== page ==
£30000 - £38000 per annum + pesion + holidays: The Jenrick Group: World Wide S...

Day In a Page

Read Next
Mary Christmas: the Bethlehem story is Mary's moment, when a poor peasant girl gives birth to the Son of God in a stable  

The appeal of the Virgin Mary: A supernatural hope at a time of scepticism

Peter Stanford
 

Letters: Why Cameron is wrong about EU child benefits

Independent Voices
Isis in Iraq: Yazidi girls killing themselves to escape rape and imprisonment by militants

'Jilan killed herself in the bathroom. She cut her wrists and hanged herself'

Yazidi girls killing themselves to escape rape and imprisonment
Ed Balls interview: 'If I think about the deficit when I'm playing the piano, it all goes wrong'

Ed Balls interview

'If I think about the deficit when I'm playing the piano, it all goes wrong'
He's behind you, dude!

US stars in UK panto

From David Hasselhoff to Jerry Hall
Grace Dent's Christmas Quiz: What are you – a festive curmudgeon or top of the tree?

Grace Dent's Christmas Quiz

What are you – a festive curmudgeon or top of the tree?
Nasa planning to build cloud cities in airships above Venus

Nasa planning to build cloud cities in airships above Venus

Planet’s surface is inhospitable to humans but 30 miles above it is almost perfect
Surrounded by high-rise flats is a little house filled with Lebanon’s history - clocks, rifles, frogmen’s uniforms and colonial helmets

Clocks, rifles, swords, frogmen’s uniforms

Surrounded by high-rise flats is a little house filled with Lebanon’s history
Return to Gaza: Four months on, the wounds left by Israel's bombardment have not yet healed

Four months after the bombardment, Gaza’s wounds are yet to heal

Kim Sengupta is reunited with a man whose plight mirrors the suffering of the Palestinian people
Gastric surgery: Is it really the answer to the UK's obesity epidemic?

Is gastric surgery really the answer to the UK's obesity epidemic?

Critics argue that it’s crazy to operate on healthy people just to stop them eating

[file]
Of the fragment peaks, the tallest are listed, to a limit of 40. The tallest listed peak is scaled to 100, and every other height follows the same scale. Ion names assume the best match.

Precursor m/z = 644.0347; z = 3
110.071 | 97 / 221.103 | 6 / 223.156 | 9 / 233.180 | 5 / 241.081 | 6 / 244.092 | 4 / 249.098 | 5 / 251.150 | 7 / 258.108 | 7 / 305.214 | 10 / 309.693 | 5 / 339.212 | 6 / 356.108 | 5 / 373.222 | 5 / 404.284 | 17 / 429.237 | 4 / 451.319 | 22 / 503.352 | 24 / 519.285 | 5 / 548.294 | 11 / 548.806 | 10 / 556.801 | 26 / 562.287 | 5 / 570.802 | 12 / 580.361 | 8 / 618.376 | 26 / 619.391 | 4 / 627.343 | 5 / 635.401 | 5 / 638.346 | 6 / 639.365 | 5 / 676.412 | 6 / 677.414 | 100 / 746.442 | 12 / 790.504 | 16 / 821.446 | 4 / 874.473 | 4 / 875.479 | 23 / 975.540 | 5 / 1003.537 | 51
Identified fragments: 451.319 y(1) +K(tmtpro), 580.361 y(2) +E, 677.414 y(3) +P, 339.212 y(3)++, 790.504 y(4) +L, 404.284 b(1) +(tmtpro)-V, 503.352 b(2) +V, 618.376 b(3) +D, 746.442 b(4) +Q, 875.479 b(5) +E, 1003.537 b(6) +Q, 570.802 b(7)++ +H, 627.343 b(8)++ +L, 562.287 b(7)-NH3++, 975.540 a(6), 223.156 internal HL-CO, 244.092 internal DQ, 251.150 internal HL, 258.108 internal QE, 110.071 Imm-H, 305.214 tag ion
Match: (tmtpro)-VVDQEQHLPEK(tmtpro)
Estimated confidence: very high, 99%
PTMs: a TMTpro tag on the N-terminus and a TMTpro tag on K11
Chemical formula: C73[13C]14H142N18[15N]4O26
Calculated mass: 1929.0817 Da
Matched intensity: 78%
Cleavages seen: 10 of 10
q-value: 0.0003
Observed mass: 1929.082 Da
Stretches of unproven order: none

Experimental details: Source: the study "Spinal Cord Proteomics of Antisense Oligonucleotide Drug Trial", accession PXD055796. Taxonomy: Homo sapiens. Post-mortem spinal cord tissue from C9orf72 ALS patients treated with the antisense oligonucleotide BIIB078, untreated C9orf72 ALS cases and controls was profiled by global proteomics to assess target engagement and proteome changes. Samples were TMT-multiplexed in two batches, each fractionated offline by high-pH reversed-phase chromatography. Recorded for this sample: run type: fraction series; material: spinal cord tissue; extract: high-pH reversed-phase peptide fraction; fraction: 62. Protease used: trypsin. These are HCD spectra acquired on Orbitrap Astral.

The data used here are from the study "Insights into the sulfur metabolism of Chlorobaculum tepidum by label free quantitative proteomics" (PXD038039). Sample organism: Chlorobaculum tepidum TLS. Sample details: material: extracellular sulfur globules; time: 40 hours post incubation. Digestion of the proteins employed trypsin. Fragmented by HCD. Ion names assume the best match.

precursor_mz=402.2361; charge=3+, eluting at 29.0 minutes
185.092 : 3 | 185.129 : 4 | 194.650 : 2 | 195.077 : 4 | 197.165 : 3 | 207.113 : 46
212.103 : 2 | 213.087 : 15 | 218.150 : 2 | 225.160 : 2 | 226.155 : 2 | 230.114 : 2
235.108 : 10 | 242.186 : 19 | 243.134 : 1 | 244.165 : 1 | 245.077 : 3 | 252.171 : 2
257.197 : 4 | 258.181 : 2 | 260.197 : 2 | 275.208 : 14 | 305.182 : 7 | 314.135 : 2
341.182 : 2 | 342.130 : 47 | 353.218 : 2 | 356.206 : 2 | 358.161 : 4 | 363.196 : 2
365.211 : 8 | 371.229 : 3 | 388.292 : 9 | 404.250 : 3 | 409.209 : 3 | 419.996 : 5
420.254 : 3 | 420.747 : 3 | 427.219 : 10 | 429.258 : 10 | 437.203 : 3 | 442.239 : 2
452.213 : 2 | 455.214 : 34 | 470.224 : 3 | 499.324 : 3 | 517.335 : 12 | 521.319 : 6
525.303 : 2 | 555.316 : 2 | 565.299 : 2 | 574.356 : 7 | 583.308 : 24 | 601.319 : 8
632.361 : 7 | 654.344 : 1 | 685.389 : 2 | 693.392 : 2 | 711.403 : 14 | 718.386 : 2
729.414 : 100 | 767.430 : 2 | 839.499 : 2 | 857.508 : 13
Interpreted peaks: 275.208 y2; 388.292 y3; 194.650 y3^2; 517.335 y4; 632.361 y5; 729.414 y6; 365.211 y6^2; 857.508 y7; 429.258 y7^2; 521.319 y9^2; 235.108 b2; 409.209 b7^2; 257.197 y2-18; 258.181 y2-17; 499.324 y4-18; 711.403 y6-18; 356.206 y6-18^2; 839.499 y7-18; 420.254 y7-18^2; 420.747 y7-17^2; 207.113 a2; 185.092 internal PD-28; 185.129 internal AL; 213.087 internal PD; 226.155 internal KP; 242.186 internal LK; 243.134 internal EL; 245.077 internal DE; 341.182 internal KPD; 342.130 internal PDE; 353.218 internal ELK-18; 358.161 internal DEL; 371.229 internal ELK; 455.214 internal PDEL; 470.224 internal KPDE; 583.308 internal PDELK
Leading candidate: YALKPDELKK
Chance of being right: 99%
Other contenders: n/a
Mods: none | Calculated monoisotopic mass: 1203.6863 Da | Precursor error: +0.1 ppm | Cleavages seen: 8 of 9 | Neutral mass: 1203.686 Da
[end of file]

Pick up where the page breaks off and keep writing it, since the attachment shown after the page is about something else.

Homeless Veterans appeal: Christmas charity auction Part 2 - now LIVE

Homeless Veterans appeal: Christmas charity auction

Bid on original art, or trips of a lifetime to Africa or the 'Corrie' set, and help Homeless Veterans
Pantomime rings the changes to welcome autistic theatre-goers

Autism-friendly theatre

Pantomime leads the pack in quest to welcome all
The week Hollywood got scared and had to grow up a bit

The week Hollywood got scared and had to grow up a bit

Sony suffered a chorus of disapproval after it withdrew 'The Interview', but it's not too late for it to take a stand, says Joan Smith
From Widow Twankey to Mother Goose, how do the men who play panto dames get themselves ready for the performance of a lifetime?

Panto dames: before and after

From Widow Twankey to Mother Goose, how do the men who play panto dames get themselves ready for the performance of a lifetime?
Thirties murder mystery novel is surprise runaway Christmas hit

Thirties murder mystery novel is surprise runaway Christmas hit

Booksellers say readers are turning away from dark modern thrillers and back to the golden age of crime writing
Anne-Marie Huby: 'Charities deserve the best,' says founder of JustGiving

Anne-Marie Huby: 'Charities deserve the best'

Ten million of us have used the JustGiving website to donate to good causes. Its co-founder says that being dynamic is as important as being kind
The botanist who hunts for giant trees at Kew Gardens

The man who hunts giants

A Kew Gardens botanist has found 25 new large tree species - and he's sure there are more out there